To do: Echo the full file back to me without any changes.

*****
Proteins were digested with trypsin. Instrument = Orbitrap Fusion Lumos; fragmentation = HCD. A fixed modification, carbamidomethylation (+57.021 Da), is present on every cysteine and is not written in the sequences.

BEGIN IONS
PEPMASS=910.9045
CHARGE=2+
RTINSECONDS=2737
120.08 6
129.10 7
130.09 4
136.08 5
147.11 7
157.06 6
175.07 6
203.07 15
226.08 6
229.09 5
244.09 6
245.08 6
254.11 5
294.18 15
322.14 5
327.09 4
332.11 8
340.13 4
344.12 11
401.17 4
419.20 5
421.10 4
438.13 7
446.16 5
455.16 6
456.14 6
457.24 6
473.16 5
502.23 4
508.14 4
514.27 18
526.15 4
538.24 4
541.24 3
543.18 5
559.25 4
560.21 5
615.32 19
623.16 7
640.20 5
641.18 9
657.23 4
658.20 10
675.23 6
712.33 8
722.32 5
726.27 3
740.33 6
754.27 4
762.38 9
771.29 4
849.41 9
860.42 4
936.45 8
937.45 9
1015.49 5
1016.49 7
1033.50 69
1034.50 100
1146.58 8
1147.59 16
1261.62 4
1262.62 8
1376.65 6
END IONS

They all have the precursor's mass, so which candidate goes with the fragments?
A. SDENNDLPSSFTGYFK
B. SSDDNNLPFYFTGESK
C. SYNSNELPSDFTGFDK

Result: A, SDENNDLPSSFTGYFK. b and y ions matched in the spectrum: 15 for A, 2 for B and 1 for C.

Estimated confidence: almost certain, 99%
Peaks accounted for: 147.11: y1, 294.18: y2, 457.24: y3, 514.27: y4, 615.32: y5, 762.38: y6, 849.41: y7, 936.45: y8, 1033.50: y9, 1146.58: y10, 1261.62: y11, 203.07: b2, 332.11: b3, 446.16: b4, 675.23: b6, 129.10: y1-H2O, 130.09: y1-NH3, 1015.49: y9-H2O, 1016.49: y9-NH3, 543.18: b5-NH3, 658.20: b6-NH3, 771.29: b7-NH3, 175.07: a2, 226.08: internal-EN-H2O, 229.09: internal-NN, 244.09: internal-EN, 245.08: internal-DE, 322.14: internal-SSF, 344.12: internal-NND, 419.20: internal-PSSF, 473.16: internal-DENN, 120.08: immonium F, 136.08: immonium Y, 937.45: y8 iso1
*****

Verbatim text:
Proteins were digested with trypsin. Instrument = Orbitrap Fusion Lumos; fragmentation = HCD. A fixed modification, carbamidomethylation (+57.021 Da), is present on every cysteine and is not written in the sequences.

BEGIN IONS
PEPMASS=910.9045
CHARGE=2+
RTINSECONDS=2737
120.08 6
129.10 7
130.09 4
136.08 5
147.11 7
157.06 6
175.07 6
203.07 15
226.08 6
229.09 5
244.09 6
245.08 6
254.11 5
294.18 15
322.14 5
327.09 4
332.11 8
340.13 4
344.12 11
401.17 4
419.20 5
421.10 4
438.13 7
446.16 5
455.16 6
456.14 6
457.24 6
473.16 5
502.23 4
508.14 4
514.27 18
526.15 4
538.24 4
541.24 3
543.18 5
559.25 4
560.21 5
615.32 19
623.16 7
640.20 5
641.18 9
657.23 4
658.20 10
675.23 6
712.33 8
722.32 5
726.27 3
740.33 6
754.27 4
762.38 9
771.29 4
849.41 9
860.42 4
936.45 8
937.45 9
1015.49 5
1016.49 7
1033.50 69
1034.50 100
1146.58 8
1147.59 16
1261.62 4
1262.62 8
1376.65 6
END IONS

They all have the precursor's mass, so which candidate goes with the fragments?
A. SDENNDLPSSFTGYFK
B. SSDDNNLPFYFTGESK
C. SYNSNELPSDFTGFDK

Result: A, SDENNDLPSSFTGYFK. b and y ions matched in the spectrum: 15 for A, 2 for B and 1 for C.

Estimated confidence: almost certain, 99%
Peaks accounted for: 147.11: y1, 294.18: y2, 457.24: y3, 514.27: y4, 615.32: y5, 762.38: y6, 849.41: y7, 936.45: y8, 1033.50: y9, 1146.58: y10, 1261.62: y11, 203.07: b2, 332.11: b3, 446.16: b4, 675.23: b6, 129.10: y1-H2O, 130.09: y1-NH3, 1015.49: y9-H2O, 1016.49: y9-NH3, 543.18: b5-NH3, 658.20: b6-NH3, 771.29: b7-NH3, 175.07: a2, 226.08: internal-EN-H2O, 229.09: internal-NN, 244.09: internal-EN, 245.08: internal-DE, 322.14: internal-SSF, 344.12: internal-NND, 419.20: internal-PSSF, 473.16: internal-DENN, 120.08: immonium F, 136.08: immonium Y, 937.45: y8 iso1